The Old Man and the Sea | Study Guide

Ernest Hemingway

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The Old Man and the Sea | Quotes


Everything about him was old except his eyes and they ... were cheerful and undefeated.


Speaking about Santiago, the narrator explains that despite his old age and going out to fish every day and returning without a catch for 84 days in a row, Santiago is not daunted and his spirit is unbroken.


It is better to be lucky. But I'd rather be exact.


Despite what others call his string of bad luck, Santiago believes he can turn things around with his skill, experience, and knowledge. Ultimately, luck may have nothing to do with success.


All my life the early sun has hurt my eyes. Yet they are still good.


Although the old man has lived a long and hard life as a fisherman, his body is still strong. He has persevered in the struggle to carve out a life despite the harsh elements by his willingness to suffer pain.


The iridescent bubbles were beautiful ... But they were the falsest thing in the sea.


Speaking of the jellyfish that can hurt with their sting, the narrator explains that nature is both beautiful and cruel in its ability to give and take life.


No one should be alone in their old age ... But it is unavoidable.


Santiago refers not only to his loneliness after his wife's death, but also to the loneliness of a fisherman out on the sea. Neither situation can be avoided; in the end each fisherman must face his catch by himself, and all men must die alone. It is the human condition that cannot be avoided and therefore must be accepted.


'Fish,' he said softly, aloud. 'I'll stay with you until I am dead.'


The old man is willing to give his all to keep the magnificent fish he has hooked. While lesser men might give up, the old man vows not to, even if it costs the ultimate price: his life. This is the fundamental expression of the old man's strength of will and persistence.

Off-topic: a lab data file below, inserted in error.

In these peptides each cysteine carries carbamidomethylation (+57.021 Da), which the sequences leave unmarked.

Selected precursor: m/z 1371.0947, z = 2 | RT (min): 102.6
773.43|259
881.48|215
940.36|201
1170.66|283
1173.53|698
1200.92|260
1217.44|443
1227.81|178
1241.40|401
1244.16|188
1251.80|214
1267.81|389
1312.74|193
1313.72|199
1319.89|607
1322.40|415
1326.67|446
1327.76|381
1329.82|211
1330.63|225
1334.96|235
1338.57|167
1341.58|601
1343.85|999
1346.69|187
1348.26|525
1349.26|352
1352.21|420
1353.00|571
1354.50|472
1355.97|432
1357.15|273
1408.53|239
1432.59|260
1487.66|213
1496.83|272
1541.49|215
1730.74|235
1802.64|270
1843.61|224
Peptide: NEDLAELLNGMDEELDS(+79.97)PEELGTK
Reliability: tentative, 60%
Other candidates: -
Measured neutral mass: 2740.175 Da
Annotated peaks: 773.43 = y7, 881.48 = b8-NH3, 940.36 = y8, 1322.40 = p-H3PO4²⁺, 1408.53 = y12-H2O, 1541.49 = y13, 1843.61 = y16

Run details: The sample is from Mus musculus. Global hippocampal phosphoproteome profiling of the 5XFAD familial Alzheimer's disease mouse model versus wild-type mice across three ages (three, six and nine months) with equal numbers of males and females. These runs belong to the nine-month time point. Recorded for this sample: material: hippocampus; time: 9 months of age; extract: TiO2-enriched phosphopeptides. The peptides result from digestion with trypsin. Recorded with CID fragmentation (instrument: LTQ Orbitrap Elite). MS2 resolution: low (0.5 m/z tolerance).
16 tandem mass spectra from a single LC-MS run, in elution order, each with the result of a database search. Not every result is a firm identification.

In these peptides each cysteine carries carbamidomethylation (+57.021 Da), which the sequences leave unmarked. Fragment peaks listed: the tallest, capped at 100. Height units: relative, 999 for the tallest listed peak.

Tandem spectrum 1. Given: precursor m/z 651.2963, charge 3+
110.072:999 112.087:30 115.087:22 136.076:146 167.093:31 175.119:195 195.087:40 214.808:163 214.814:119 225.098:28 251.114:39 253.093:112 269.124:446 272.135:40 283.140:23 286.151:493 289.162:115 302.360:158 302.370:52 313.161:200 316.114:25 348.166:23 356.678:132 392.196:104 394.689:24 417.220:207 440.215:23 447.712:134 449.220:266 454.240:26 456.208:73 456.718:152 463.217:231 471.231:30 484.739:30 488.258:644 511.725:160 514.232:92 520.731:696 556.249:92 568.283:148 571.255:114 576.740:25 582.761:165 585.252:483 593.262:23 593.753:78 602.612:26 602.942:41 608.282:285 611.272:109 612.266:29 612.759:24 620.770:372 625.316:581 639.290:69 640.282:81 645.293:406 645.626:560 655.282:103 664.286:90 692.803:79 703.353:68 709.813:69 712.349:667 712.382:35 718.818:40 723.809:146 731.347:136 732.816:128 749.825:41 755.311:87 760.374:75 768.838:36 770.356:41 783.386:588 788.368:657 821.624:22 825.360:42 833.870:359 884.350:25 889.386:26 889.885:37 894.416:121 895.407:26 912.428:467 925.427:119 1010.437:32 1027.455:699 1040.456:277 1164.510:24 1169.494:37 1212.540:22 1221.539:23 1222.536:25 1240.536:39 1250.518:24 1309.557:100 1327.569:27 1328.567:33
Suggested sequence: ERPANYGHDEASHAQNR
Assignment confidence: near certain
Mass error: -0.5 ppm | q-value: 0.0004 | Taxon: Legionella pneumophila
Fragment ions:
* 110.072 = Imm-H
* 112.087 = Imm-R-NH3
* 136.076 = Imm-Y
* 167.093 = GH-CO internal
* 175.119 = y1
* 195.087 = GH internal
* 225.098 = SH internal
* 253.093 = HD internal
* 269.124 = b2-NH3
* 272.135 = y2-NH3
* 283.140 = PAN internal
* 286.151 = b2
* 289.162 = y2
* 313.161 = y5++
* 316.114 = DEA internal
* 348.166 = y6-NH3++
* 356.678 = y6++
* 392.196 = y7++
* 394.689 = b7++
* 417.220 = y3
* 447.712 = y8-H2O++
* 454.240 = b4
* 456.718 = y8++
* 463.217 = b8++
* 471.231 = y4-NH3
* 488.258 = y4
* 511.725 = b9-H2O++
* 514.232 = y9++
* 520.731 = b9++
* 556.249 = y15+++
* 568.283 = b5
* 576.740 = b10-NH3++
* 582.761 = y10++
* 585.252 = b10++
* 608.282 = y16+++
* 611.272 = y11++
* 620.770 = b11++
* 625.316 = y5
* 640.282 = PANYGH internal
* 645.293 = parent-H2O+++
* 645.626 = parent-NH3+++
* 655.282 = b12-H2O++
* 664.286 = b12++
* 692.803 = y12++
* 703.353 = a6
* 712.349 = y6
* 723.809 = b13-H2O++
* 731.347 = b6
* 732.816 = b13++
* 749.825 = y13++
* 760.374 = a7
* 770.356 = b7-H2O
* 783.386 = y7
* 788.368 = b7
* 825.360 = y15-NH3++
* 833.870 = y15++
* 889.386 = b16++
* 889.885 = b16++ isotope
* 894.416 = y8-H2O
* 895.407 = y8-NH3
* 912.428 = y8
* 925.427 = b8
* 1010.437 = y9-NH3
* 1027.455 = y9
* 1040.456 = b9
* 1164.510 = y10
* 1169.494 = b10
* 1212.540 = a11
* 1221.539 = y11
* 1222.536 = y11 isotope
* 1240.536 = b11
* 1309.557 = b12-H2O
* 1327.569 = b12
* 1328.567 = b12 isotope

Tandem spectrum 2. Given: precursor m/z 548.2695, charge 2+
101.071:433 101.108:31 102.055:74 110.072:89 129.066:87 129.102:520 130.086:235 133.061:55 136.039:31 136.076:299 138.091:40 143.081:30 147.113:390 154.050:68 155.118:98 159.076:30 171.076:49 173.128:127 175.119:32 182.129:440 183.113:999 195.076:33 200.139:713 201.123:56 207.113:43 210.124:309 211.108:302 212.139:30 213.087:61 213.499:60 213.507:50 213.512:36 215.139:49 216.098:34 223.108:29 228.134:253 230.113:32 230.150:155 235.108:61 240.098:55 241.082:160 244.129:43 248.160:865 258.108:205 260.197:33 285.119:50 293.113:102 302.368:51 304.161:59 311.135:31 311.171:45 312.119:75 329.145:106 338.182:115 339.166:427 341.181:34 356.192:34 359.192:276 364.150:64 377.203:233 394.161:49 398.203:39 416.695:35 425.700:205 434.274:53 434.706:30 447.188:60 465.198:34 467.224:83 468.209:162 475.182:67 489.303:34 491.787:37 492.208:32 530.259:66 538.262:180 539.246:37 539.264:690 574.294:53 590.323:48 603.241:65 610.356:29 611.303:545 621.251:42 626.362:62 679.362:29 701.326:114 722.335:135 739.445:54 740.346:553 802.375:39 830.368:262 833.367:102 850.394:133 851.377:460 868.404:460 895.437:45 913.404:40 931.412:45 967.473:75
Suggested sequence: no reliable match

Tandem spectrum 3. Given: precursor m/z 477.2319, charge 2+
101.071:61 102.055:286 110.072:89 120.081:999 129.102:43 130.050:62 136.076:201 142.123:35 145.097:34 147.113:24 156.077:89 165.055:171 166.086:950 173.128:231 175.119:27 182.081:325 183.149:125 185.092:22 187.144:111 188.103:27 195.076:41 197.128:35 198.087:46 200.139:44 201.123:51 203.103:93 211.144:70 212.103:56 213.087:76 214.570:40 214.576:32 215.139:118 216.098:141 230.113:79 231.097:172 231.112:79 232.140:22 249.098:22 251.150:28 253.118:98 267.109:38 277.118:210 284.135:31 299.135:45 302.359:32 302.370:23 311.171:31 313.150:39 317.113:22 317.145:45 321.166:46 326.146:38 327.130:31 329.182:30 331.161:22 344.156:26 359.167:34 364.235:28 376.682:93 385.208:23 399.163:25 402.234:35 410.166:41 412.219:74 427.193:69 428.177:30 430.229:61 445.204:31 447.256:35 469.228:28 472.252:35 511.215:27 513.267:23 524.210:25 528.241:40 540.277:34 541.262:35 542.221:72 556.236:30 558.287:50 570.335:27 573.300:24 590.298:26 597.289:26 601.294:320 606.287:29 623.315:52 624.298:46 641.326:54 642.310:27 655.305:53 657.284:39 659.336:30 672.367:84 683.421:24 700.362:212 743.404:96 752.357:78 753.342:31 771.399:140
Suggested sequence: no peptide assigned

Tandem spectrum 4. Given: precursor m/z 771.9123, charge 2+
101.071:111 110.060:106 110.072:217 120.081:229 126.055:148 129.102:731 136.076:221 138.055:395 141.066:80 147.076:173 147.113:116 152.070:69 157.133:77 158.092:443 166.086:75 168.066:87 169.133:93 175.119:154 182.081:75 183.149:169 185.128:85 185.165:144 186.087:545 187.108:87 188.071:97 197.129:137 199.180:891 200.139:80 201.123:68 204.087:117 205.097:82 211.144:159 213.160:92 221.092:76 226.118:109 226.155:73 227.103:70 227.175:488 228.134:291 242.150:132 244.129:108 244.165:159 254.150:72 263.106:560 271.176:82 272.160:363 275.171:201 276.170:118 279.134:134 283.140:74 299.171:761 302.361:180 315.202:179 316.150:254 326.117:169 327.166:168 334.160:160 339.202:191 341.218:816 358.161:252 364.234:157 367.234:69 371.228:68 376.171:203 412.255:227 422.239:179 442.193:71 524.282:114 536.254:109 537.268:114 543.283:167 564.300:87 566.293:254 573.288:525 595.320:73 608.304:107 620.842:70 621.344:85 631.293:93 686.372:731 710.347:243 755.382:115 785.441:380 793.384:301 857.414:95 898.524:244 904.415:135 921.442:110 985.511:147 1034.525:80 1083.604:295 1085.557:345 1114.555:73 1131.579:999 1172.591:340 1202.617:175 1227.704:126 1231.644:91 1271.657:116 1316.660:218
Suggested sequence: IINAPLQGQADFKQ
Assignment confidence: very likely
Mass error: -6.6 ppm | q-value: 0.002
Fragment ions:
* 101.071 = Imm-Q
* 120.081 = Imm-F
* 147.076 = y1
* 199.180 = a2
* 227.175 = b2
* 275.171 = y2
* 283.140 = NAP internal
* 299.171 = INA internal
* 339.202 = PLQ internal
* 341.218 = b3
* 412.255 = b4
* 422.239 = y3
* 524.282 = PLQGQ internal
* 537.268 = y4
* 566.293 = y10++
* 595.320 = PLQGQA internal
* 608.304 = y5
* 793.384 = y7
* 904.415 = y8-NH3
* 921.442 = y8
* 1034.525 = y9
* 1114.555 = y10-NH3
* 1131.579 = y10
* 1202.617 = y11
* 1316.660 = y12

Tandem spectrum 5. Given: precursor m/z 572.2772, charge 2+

He felt the line ... with his right hand and noticed his hand was bleeding.


The narrator shows Santiago as so focused on his work he does not notice his injury. This wound is one of three bleeding wounds the old man suffers during his struggle with the marlin, likening him to Christ on the cross. The old man's ability to endure pain and suffering is his ultimate strength.


He is my brother. But I must kill him and keep strong to do it.


The old man feels kinship to the marlin he has hooked. Like the fish, the old man is part of the circle of life, and in that eternal struggle to survive, man must kill even a magnificent animal.


I wish I could show him what sort of man I am.


The old man wishes Manolin were with him so the boy could help dispel his loneliness and help him catch the fish. Most of all, Santiago wishes Manolin could witness the greatest catch of Santiago's life. He wants to show Manolin that despite old age and a long streak of bad luck, Santiago is still a great fisherman.


The thousand times he had proved it meant nothing. Now he was proving it again.


The old man's previous catches might be testaments to his great skill, yet past accomplishments mean nothing. A fisherman has to prove his physical prowess and his skill each time he hooks and reels in a fish. A man can never rest on his laurels.


The punishment of the hook is nothing.


Referring to the fish, the old man admires that despite the pain the hook must cause, the fish has pulled him along for several days instead of trying to rid itself of the hook or allowing itself to be reeled in. This action elevates the fish to a worthy opponent.


A man can be destroyed but not defeated.


Somewhat defenseless after having lost his harpoon when protecting his catch from the sharks, the old man shows an individual's willpower and resourcefulness will ultimately help him persevere.


It is silly not to hope.


The old man recognizes that even when a person faces insurmountable odds, hope is what keeps people going. Hope is eternal and ultimately leads to triumph.


He leaned ... against the stern and knew he was not dead. His shoulders told him.


The narrator explains Santiago knows he is alive because of the pain he feels in his shoulders. At the moment the old man faces the struggle that could kill him, he feels most alive.


Then he shouldered the mast and started to climb.


As Jesus carried his cross, Santiago carries his mast and accepts his fate. Pain and suffering notwithstanding, he will go back to fish the next day, regardless of whether he wins or loses. The old man does not succumb but rises above his fate by accepting it willingly. Triumph is not the same as success. Triumph is never giving up.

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